T-Mobile's unlimited 'Full Monty' plan fails to stir UK rivals

The high-profile launch by T-Mobile UK of its unlimited "Full Monty" service has so far failed to provoke a response from rival operators in the UK, which seem content to focus on their own core offerings.

T-Mobile UK's "Full Monty" plan.

The company announced its new tariff--which allows unlimited calls to T-Mobile customers (and 2,000 anytime minutes), texts and mobile Web browsing, all without fair-use restrictions--in a bid to persuade feature phone users to switch over to a smartphone by removing fears over exceeding allowances.

While the open conditions of the Full Monty unlimited plan is a first for the UK, the other main UK operators have not followed, with one suggesting that T-Mobile UK had launched the price plan to simply catch the attention of iPhone subscribers that took out two-year contracts in late 2009 or early 2010. According to a Mobile Today report, all three rival networks said they had faith in their existing offers and would not be following T-Mobile's example of launching cut price unlimited plans.

The lowest entry point for a Full Monty subscription is £36 per month for two years, which provides the user with a free Samsung Galaxy S II or a 16 GB iPhone 4S for a £99 initial payment.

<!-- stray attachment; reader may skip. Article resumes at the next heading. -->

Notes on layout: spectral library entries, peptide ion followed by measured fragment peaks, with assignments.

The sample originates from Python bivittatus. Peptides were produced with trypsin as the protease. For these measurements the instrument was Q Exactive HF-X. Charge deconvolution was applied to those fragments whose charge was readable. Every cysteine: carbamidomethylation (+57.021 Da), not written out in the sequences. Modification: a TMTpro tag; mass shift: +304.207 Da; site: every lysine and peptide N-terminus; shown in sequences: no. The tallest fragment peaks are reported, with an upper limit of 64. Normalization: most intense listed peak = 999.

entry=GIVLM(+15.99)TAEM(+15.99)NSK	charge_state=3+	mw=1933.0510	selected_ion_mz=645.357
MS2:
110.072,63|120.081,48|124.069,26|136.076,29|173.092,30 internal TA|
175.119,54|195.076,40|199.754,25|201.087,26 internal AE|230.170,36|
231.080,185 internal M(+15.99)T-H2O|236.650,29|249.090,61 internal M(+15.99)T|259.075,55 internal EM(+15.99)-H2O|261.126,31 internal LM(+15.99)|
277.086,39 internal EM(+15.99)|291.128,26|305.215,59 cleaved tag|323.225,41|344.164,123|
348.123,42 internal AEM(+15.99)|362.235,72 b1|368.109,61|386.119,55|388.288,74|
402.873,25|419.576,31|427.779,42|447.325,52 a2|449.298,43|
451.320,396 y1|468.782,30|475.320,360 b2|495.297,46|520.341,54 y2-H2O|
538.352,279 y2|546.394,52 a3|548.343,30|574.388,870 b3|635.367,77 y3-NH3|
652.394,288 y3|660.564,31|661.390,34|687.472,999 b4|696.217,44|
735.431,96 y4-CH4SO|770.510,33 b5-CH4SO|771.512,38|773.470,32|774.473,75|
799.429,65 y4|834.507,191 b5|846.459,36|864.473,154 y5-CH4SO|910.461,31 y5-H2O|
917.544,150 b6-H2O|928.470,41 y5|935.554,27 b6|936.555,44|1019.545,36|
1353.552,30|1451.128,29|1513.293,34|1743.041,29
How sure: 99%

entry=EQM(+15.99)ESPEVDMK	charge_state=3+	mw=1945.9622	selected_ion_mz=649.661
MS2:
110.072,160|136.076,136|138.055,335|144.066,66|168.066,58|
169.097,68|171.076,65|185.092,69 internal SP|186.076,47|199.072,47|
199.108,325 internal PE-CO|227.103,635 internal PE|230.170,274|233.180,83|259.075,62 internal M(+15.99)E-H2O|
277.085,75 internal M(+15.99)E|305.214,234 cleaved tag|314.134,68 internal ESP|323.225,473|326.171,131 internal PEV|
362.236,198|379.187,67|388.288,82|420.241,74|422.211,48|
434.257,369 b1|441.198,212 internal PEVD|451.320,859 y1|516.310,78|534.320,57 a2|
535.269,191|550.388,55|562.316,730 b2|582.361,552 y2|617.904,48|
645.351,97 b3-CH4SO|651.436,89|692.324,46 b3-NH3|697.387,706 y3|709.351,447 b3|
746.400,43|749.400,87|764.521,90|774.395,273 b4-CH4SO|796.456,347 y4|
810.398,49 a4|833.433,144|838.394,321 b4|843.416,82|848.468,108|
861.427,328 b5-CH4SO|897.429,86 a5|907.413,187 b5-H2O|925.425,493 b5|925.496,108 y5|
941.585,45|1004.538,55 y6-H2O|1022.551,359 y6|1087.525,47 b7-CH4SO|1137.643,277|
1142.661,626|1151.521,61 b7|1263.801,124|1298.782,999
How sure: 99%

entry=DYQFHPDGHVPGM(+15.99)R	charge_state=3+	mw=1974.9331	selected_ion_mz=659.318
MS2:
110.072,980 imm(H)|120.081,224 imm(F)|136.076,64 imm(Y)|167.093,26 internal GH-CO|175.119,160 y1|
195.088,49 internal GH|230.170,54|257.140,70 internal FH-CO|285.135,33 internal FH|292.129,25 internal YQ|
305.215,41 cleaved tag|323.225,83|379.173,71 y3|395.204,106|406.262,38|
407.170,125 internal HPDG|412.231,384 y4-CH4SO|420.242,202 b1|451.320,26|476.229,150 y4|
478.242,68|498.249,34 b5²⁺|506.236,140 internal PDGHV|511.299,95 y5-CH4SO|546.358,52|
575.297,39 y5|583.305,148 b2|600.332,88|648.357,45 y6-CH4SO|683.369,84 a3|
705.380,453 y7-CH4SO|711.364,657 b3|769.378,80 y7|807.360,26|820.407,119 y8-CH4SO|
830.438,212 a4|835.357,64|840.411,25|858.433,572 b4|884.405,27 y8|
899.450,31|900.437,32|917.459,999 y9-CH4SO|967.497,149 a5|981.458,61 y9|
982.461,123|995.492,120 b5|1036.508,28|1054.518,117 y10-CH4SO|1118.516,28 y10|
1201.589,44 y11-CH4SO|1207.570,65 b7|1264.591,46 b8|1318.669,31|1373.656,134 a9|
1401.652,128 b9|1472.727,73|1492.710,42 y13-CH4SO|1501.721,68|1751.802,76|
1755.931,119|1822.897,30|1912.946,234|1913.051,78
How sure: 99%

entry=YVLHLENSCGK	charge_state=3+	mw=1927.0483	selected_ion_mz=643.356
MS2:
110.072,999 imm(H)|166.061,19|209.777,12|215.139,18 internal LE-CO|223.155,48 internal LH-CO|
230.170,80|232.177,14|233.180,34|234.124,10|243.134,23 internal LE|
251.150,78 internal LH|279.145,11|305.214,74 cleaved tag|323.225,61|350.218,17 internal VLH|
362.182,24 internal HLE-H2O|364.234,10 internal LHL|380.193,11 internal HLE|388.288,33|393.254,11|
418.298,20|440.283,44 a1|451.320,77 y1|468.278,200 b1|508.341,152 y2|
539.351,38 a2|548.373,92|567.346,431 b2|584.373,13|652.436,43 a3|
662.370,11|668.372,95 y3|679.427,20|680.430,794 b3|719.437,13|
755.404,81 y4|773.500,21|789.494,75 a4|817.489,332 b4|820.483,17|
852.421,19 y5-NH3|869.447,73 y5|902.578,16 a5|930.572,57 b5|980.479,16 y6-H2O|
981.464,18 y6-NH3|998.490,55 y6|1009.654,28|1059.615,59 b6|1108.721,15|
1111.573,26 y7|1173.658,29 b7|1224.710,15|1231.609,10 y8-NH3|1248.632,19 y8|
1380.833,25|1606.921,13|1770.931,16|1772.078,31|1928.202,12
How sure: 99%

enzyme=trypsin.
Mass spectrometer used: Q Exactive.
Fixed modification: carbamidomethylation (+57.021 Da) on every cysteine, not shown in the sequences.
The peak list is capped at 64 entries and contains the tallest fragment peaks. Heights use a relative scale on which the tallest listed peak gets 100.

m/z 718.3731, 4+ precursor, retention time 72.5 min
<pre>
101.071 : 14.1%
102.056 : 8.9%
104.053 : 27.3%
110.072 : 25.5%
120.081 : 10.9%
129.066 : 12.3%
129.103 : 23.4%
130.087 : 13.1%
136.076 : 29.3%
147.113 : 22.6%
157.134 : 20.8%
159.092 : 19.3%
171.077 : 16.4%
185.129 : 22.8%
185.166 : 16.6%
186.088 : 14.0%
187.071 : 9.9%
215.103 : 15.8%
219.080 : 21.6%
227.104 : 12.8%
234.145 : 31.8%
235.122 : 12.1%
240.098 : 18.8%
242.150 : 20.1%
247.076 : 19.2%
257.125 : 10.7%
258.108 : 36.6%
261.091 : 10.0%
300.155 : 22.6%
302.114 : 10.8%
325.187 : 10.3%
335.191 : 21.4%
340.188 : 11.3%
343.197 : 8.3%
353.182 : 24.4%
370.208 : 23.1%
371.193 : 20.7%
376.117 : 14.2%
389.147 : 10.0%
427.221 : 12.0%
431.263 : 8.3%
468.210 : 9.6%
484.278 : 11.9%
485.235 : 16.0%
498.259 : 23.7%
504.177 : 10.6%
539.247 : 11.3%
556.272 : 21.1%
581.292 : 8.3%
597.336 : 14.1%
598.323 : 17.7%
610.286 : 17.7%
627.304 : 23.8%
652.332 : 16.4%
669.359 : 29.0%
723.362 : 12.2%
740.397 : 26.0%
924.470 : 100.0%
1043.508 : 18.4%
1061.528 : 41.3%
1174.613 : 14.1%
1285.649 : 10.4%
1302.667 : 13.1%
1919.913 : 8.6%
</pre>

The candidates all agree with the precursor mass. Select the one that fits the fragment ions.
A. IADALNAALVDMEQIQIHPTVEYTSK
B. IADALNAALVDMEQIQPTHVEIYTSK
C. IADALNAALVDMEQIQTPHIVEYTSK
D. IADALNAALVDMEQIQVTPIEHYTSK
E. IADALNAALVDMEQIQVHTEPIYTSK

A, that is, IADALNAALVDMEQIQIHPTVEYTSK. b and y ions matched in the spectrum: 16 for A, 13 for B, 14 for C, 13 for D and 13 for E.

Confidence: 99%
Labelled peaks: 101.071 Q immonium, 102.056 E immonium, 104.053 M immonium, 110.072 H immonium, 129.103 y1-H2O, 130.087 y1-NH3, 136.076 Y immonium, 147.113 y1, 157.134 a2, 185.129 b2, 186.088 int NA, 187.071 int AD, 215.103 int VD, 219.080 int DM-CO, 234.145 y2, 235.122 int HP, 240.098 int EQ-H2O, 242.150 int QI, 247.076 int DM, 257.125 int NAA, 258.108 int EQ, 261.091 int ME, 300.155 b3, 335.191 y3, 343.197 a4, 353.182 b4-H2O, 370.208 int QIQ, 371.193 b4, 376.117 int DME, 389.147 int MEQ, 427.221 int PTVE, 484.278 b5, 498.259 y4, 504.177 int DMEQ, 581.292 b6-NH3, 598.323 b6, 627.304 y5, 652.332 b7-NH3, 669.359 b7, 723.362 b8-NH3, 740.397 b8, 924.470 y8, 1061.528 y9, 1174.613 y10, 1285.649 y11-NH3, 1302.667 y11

The idea behind launching such a plan, according to T-Mobile UK, came from consumer research into the obstacles that were stopping customers from buying smartphones. "There's been a fair amount of consumer research into smartphones that understands where the market is," Ben Fritsch, T-Mobile UK's head of propositions, told Mobile Today. "But the key point for us was not understanding who has a smartphone, but thinking about those who don't and what is stopping them from doing so."

An Everything Everywhere spokesman told Mobile Today that the T-Mobile Full Monty offer was not being extended to Orange customers because the business wanted to keep the brands separate. Everything Everywhere recently started repositioning the its Orange  and T-Mobile brands in a marketing campaign that defines Orange a premium brand and T-Mobile as more of a low-cost offering.

For more:
- see this T-Mobile release
- see this Mobile Today article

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